# TwoPortOnePath, EnhancedResponse, and FakeFlip

## Intro

This example demonstrates a macgyver-ish shortcut you can take if you are measuring a device that is ** reciprocal** and **symmetric** on a switch-less three-receiver system. For more information about error correction this type of architecture, see Calibration With Three Receivers.

In general, full error correction of a 2-port network on a switchless three-receiver architecture requires each DUT to measured in two orientations. However, if the DUT is known to be reciprocal (\(S_{21}=S_{12}\)) and symmetric (\(S_{11}=S_{22}\)), then measurements in both orientations produce the same response, and therefore are unnecessary.

The following worked example compares the corrected response of a 10dB attenuator at WR-12 as corrected using full error correction and pseudo-full error correction using:

Full Correction

Pseudo-Full Correction (FakeFlip)

Partial (EnhancedResponse)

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```
from IPython.display import *
Image('three_receiver_cal/pics/macgyver.jpg', width='50%')
```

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## Example

These measurements where taken on a Agilent PNAX with a set of VDI WR-12 TXRX-RX Frequency Extender heads. The measurements of the calibration standards and DUT’s were downloaded from the VNA by saving touchstone files of the raw s-parameter data to disk.

In the code that follows a TwoPortOnePath calibration is created from corresponding measured and ideal responses of the calibration standards. The measured networks are read from disk, while their corresponding ideal responses are generated using scikit-rf. More information about using scikit-rf to do offline calibrations can be found here.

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```
import skrf as rf
%matplotlib inline
from pylab import *
rf.stylely()
from skrf.calibration import TwoPortOnePath
from skrf.media import RectangularWaveguide
from skrf import two_port_reflect as tpr
from skrf import mil
raw = rf.read_all_networks('three_receiver_cal/data/')
# pull frequency information from measurements
frequency = raw['short'].frequency
# the media object
wg = RectangularWaveguide(frequency=frequency, a=120*mil, z0_override=50)
# list of 'ideal' responses of the calibration standards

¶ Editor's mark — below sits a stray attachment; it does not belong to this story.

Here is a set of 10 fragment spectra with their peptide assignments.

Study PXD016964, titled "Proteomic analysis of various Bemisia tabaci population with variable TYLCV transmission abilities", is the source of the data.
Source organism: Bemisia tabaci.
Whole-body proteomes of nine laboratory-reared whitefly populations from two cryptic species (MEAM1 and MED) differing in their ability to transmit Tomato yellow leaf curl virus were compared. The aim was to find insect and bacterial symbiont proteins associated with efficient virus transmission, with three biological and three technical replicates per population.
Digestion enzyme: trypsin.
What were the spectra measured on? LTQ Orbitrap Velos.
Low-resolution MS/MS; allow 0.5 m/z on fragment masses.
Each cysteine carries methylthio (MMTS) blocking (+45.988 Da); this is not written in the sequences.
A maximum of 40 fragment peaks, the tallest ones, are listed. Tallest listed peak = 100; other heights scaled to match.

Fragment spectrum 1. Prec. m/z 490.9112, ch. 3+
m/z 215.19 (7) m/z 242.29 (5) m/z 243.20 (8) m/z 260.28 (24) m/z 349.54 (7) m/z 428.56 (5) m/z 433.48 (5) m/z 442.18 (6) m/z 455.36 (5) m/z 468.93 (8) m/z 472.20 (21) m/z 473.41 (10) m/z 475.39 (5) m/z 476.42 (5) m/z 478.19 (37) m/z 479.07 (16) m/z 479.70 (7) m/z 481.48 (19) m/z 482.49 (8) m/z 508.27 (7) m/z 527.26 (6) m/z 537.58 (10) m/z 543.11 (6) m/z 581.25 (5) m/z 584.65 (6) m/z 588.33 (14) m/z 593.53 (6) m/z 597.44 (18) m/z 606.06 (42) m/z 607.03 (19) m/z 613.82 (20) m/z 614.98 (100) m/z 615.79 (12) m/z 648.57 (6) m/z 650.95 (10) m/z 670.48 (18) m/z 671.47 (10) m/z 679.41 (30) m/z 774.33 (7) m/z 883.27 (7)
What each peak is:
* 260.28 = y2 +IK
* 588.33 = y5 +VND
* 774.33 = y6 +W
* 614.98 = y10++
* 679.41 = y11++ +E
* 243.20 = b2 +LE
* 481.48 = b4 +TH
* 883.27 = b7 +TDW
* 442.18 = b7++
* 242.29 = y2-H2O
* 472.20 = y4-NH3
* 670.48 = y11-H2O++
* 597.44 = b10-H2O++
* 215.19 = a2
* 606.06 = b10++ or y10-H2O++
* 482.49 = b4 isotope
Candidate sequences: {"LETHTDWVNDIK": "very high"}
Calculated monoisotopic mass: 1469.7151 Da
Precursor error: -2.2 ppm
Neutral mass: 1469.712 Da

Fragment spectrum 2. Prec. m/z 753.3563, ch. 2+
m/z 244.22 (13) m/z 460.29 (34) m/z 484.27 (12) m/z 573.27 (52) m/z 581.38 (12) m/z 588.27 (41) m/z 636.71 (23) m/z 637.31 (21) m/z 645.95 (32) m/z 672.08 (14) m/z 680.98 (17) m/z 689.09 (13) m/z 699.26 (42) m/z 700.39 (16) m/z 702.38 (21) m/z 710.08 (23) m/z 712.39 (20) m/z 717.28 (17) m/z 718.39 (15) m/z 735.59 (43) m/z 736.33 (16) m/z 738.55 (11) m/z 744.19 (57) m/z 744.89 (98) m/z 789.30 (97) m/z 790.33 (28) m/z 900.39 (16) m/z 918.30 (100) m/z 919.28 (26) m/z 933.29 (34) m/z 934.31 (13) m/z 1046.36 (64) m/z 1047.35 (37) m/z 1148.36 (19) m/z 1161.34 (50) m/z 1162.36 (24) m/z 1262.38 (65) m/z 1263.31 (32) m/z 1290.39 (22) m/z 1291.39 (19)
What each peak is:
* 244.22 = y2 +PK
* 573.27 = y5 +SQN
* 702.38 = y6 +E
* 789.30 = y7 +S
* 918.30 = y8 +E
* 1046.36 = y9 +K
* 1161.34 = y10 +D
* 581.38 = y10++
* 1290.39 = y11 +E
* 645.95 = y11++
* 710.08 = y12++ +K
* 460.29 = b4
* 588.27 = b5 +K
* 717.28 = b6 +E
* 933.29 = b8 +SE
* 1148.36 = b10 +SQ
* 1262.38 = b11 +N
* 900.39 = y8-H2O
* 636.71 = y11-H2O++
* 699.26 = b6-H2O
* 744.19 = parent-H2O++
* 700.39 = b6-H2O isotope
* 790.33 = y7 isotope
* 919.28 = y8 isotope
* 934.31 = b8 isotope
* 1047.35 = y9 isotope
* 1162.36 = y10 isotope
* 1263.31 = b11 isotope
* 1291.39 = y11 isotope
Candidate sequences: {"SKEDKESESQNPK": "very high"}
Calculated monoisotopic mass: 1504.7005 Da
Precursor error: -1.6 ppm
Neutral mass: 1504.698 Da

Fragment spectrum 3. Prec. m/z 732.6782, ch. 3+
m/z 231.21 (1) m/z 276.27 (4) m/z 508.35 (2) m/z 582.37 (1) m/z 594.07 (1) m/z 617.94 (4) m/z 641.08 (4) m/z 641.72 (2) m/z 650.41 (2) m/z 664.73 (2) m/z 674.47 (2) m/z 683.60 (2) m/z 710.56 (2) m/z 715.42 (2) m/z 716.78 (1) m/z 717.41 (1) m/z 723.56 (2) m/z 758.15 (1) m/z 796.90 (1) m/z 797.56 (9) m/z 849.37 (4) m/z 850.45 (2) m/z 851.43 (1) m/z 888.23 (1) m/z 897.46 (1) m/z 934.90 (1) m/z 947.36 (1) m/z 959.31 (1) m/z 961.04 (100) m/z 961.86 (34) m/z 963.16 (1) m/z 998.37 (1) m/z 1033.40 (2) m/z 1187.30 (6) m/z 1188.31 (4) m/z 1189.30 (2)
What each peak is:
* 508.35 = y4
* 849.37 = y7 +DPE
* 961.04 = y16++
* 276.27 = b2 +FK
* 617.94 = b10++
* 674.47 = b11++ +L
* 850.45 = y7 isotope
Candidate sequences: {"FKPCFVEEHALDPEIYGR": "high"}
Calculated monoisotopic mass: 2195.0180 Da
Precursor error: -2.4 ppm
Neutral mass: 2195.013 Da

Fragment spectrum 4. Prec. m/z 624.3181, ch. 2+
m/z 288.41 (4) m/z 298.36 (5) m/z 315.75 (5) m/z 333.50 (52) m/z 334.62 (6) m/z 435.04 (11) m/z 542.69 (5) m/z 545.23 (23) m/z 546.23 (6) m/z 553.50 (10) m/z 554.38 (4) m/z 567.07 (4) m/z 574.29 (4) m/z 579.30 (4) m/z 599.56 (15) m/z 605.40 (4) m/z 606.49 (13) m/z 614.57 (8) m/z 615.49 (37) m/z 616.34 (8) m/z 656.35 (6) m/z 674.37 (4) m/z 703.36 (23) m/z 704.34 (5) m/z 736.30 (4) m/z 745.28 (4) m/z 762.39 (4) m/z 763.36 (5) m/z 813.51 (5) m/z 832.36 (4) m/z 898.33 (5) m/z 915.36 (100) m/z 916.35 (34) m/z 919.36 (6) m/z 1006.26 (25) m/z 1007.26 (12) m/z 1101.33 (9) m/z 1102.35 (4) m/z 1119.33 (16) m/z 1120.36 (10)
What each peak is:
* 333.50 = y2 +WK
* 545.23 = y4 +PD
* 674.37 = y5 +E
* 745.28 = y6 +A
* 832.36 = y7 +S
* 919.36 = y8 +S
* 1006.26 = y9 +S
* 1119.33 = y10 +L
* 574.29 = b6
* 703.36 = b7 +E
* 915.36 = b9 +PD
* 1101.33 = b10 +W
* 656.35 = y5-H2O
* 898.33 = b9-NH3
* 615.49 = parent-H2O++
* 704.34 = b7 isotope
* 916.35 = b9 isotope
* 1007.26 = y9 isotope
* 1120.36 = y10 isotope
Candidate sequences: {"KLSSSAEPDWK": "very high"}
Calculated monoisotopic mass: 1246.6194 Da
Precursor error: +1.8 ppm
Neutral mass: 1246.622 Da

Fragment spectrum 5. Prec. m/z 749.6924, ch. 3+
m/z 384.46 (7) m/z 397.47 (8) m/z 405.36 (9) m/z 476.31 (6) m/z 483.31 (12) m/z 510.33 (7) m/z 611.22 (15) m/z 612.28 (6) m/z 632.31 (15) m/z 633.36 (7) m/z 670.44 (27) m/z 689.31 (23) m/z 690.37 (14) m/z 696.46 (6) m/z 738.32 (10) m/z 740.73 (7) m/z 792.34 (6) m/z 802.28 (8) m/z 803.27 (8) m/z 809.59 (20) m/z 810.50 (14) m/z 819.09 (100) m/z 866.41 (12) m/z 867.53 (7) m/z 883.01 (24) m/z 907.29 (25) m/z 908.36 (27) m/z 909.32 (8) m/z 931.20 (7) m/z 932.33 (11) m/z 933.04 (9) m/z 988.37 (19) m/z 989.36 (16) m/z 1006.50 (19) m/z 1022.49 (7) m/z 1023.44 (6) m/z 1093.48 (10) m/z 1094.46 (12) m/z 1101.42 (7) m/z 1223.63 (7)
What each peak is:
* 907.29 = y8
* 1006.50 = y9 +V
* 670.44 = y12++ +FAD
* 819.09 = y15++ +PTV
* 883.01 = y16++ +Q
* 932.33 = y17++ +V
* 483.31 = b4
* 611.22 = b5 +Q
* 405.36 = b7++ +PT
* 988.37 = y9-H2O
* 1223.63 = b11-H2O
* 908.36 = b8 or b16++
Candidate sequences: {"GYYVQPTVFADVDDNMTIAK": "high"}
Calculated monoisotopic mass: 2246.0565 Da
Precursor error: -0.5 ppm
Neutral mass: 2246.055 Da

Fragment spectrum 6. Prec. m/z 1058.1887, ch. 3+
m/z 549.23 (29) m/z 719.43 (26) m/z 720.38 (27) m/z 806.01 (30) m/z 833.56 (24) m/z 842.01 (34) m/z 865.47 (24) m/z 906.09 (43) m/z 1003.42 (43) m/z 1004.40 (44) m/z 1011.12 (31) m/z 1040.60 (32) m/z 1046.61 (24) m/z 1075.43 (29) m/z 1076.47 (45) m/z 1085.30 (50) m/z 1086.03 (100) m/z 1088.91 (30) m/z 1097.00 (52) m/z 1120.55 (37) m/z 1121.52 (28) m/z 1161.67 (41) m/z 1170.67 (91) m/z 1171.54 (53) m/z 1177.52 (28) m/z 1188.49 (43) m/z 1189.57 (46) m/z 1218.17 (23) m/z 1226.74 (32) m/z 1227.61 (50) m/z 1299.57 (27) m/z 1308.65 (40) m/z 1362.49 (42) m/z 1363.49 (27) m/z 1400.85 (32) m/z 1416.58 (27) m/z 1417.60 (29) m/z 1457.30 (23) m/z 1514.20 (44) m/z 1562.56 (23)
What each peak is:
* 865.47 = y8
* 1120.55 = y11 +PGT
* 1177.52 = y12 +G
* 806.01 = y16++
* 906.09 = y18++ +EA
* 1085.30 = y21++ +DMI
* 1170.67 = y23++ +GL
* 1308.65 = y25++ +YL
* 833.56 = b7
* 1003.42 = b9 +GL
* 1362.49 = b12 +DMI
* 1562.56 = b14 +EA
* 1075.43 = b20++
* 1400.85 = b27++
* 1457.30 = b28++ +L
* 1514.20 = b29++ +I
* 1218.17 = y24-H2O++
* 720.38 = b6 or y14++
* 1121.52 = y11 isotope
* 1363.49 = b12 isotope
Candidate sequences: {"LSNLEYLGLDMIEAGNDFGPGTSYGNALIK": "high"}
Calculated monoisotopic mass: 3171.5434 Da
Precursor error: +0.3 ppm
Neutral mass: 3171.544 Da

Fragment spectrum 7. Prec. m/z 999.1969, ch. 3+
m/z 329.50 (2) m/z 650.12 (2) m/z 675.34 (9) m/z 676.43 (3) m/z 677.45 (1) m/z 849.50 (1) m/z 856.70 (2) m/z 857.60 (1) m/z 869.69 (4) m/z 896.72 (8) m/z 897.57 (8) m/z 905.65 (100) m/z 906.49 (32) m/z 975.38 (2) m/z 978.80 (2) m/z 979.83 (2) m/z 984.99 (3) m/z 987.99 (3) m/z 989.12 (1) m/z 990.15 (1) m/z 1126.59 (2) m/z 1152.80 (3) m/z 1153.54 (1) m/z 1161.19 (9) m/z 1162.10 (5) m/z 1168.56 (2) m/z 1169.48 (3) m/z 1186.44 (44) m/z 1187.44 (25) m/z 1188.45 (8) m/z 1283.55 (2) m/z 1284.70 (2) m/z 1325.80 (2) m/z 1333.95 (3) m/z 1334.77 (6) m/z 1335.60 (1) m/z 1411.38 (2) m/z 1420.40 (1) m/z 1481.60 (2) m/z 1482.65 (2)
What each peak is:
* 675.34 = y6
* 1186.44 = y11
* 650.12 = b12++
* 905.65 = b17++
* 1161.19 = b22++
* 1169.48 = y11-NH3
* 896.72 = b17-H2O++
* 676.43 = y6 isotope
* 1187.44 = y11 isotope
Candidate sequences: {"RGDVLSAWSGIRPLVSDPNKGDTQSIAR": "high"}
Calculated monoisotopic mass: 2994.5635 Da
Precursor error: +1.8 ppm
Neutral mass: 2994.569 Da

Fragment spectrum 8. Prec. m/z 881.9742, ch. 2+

ideals = [wg.short(nports=2),
tpr(wg.delay_short( 90,'deg'), wg.match()),
wg.match(nports=2),
wg.thru()]
# corresponding measurements to the 'ideals'
measured = [raw['short'],
raw['quarter wave delay short'],
raw['load'],
raw['thru']]
# the Calibration object
cal = TwoPortOnePath(measured = measured, ideals = ideals )
```

```
/home/docs/checkouts/readthedocs.org/user_builds/scikit-rf/envs/latest/lib/python3.10/site-packages/skrf/calibration/calibration.py:1903: UserWarning: n_thrus is None, guessing which stds are transmissive
TwelveTerm.__init__(self,*args, **kwargs)
```

## Correction Options

With the calibration created above, we compare the corrected response of WR-12 10dB attenuator using **Full**, **Pseudo-Full**, and **Partial** Correction. Each correction algorithm is described below.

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```
Image('three_receiver_cal/pics/symmetric DUT.jpg', width='75%')
```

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### Full Correction (TwoPortOnePath)

Full correction on this type of architecture has been called *TwoPortOnePath*. In `scikit-rf`

using this correction algorithm requires the device to be measured in both orientations, **forward** and **reverse**, and passing them both to the `apply_cal()`

function as a `tuple`

. Neglecting the connector uncertainty, this type of correction is identical to full two-port **SOLT** calibration.

### Pseudo-full Correction ( FakeFlip)

If we assume the DUT is **reciprocal** and **symmetric**, then measuring the device in both orientations will produce the same result. Therefore, the reverse orientation measurement may be replaced by a copy of the forward orientation measurement. We refer to this technique as the *Fake Flip*.

**Warning**: Be sure that you understand the assumptions of reciprocity and symmetry before using this macgyver technique, incorrect usage can lead to nonsense results.

### Partial Correction (EnhancedResponse)

If you pass a single measurement to the `apply_cal()`

function, then the calibration will employ partial correction. This type of correction is known as `EnhancedResponse`

. While the *Fake Flip* technique assumes the device is reciprocal and symmetric, the `EnhancedResponse`

algorithm *implicitly* assumes that the port 2 of the device is perfectly matched. The accuracy of the corrected result produced with either of these algorithms depends on accuracy of the assumptions.

## Comparison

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```
dutf = raw['attenuator (forward)']
dutr = raw['attenuator (reverse)']
# note the correction algorithm is different depending on what is passed to
# apply_cal
corrected_full = cal.apply_cal((dutf, dutr))
corrected_fakeflip = cal.apply_cal((dutf,dutf))
corrected_partial = cal.apply_cal(dutf)
f, ax = subplots(2,2, figsize=(8,8))
for m in [0,1]:
for n in [0,1]:
ax_ = ax[m,n]
ax_.set_title('$S_{%i%i}$'%(m+1,n+1))
corrected_full.plot_s_db(m,n, label='Full Correction',ax=ax_ )
corrected_fakeflip.plot_s_db(m,n, label='Pseudo-full Correction', ax=ax_)
if n==0:
corrected_partial.plot_s_db(m,n, label='Partial Correction', ax=ax_)
tight_layout()
```

```
/tmp/ipykernel_3815/1750351885.py:9: UserWarning: only gave a single measurement orientation, error correction is partial without a tuple
corrected_partial = cal.apply_cal(dutf)
/home/docs/checkouts/readthedocs.org/user_builds/scikit-rf/envs/latest/lib/python3.10/site-packages/skrf/mathFunctions.py:268: RuntimeWarning: divide by zero encountered in log10
out = 20 * np.log10(z)
```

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